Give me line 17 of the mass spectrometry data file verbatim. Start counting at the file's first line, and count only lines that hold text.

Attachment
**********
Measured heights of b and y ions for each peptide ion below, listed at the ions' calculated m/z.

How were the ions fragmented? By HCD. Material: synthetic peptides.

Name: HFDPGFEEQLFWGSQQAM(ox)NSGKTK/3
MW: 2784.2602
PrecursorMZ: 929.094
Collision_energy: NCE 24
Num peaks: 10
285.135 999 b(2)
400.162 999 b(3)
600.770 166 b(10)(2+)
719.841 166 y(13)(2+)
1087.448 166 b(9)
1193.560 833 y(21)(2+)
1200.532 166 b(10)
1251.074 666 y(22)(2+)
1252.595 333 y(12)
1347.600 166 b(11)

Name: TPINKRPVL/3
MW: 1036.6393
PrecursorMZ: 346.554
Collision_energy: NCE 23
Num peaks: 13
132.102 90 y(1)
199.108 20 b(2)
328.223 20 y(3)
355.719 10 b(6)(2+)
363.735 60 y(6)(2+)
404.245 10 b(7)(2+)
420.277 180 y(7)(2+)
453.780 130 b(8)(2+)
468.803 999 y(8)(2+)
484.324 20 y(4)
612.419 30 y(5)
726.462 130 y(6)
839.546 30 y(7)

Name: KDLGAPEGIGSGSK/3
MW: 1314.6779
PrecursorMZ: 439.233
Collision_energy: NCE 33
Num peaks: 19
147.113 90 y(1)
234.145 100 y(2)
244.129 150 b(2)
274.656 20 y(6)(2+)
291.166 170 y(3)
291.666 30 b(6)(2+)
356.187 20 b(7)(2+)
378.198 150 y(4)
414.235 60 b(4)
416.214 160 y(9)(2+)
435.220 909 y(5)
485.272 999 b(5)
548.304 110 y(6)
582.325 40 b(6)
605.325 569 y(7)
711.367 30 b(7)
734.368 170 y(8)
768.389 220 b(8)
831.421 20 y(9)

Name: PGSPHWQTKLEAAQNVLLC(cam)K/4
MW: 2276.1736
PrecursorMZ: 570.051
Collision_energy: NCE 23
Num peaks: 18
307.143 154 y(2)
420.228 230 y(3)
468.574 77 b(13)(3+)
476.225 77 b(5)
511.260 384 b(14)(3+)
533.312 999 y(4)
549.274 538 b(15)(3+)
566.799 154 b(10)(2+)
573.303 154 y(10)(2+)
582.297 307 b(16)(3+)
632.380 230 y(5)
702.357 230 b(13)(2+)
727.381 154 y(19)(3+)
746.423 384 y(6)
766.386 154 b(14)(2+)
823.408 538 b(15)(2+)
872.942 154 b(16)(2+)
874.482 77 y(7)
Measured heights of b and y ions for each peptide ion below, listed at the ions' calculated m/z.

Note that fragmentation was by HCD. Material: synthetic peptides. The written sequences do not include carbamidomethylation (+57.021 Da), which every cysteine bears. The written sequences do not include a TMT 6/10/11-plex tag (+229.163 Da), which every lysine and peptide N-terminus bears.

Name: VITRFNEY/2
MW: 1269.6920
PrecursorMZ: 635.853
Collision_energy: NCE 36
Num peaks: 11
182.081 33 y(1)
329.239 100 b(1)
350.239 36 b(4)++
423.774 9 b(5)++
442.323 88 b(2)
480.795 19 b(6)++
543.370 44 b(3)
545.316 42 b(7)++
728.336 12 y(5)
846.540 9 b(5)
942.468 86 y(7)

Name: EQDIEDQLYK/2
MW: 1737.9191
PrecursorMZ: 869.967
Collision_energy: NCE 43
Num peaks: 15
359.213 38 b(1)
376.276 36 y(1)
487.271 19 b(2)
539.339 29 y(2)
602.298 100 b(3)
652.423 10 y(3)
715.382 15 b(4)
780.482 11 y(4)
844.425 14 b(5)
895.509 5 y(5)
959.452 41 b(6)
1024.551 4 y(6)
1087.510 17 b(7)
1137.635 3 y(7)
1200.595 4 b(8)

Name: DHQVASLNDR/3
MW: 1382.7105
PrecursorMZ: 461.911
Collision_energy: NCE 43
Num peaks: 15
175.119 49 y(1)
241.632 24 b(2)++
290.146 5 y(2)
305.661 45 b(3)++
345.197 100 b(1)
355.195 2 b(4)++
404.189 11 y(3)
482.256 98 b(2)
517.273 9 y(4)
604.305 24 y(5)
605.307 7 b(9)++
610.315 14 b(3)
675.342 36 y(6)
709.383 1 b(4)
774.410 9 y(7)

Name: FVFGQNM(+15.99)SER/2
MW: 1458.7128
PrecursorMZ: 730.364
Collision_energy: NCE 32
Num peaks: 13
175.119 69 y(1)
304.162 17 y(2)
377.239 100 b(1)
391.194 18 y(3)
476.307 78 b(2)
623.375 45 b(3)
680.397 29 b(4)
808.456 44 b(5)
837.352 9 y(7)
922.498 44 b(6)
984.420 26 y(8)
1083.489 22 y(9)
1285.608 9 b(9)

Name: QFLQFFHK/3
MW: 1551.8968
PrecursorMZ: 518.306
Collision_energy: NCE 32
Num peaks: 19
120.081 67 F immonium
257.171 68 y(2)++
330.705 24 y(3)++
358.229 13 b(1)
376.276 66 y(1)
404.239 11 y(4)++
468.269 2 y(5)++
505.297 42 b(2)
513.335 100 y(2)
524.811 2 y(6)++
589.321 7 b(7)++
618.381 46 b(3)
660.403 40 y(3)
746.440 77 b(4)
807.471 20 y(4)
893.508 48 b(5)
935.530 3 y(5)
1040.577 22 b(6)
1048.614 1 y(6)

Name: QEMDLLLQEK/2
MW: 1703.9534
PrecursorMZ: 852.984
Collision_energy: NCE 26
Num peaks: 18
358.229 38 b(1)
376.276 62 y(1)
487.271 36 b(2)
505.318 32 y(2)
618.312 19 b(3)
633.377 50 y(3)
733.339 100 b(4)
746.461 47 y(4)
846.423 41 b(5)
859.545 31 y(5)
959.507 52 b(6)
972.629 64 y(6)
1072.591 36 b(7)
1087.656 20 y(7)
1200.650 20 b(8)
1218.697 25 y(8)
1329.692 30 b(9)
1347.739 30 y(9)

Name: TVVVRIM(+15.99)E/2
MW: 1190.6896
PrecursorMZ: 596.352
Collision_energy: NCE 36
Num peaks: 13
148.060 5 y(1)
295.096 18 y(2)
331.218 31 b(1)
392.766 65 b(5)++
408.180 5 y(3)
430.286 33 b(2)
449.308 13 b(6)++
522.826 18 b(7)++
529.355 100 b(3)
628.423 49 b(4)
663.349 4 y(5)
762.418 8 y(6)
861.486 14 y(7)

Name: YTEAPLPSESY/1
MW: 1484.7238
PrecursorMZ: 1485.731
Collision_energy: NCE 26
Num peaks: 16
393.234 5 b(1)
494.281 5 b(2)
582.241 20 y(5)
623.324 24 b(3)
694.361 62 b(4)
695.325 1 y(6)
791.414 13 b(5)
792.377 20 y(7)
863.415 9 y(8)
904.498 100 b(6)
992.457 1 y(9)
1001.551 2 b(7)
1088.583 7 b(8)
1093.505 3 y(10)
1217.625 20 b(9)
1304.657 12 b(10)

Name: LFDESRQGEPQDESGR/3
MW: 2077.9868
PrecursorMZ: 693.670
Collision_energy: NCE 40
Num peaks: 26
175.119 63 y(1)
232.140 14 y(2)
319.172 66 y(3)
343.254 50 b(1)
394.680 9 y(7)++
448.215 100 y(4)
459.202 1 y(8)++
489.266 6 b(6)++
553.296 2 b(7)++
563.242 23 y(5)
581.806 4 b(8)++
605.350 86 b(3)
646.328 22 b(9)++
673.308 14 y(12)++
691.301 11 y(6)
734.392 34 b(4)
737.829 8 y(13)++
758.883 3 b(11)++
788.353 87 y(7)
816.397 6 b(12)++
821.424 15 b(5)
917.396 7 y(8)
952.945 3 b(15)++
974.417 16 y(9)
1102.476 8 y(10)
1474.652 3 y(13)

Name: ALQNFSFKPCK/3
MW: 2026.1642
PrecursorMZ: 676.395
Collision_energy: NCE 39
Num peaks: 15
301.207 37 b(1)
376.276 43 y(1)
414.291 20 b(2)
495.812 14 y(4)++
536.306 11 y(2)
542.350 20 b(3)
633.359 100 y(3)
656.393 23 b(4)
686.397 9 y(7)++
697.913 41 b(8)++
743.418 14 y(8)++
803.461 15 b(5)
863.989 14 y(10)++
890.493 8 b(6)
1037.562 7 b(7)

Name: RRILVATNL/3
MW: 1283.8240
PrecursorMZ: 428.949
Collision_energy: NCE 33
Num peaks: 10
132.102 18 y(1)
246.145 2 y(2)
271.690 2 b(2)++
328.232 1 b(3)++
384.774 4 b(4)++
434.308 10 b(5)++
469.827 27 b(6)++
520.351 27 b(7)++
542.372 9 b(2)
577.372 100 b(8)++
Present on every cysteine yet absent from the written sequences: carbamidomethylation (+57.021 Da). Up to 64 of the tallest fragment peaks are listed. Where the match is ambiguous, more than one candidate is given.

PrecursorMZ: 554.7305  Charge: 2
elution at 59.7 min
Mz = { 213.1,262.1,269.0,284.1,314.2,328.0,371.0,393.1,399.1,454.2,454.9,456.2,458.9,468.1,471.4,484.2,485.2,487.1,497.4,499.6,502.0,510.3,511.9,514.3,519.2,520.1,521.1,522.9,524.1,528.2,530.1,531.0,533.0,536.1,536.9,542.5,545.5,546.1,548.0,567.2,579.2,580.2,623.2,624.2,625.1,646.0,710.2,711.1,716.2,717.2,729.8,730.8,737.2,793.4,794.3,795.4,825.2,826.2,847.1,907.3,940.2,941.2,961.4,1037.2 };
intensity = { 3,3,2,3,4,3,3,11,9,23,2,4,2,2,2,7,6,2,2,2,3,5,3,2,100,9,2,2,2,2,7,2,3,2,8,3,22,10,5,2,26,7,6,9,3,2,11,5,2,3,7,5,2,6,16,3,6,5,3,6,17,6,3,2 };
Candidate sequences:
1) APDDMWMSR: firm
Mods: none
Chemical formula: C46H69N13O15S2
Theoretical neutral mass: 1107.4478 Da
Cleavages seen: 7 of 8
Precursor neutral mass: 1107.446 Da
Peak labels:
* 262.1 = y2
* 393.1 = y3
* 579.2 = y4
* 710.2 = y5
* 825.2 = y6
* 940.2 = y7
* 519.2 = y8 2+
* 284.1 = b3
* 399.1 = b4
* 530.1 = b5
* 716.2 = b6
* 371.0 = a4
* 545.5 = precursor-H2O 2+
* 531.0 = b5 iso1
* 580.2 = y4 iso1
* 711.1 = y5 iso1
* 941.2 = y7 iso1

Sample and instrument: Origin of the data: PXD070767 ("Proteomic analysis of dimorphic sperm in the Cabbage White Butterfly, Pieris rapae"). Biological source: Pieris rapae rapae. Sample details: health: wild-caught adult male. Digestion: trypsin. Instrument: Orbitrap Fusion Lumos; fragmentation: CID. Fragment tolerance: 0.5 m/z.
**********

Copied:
1347.600 166 b(11)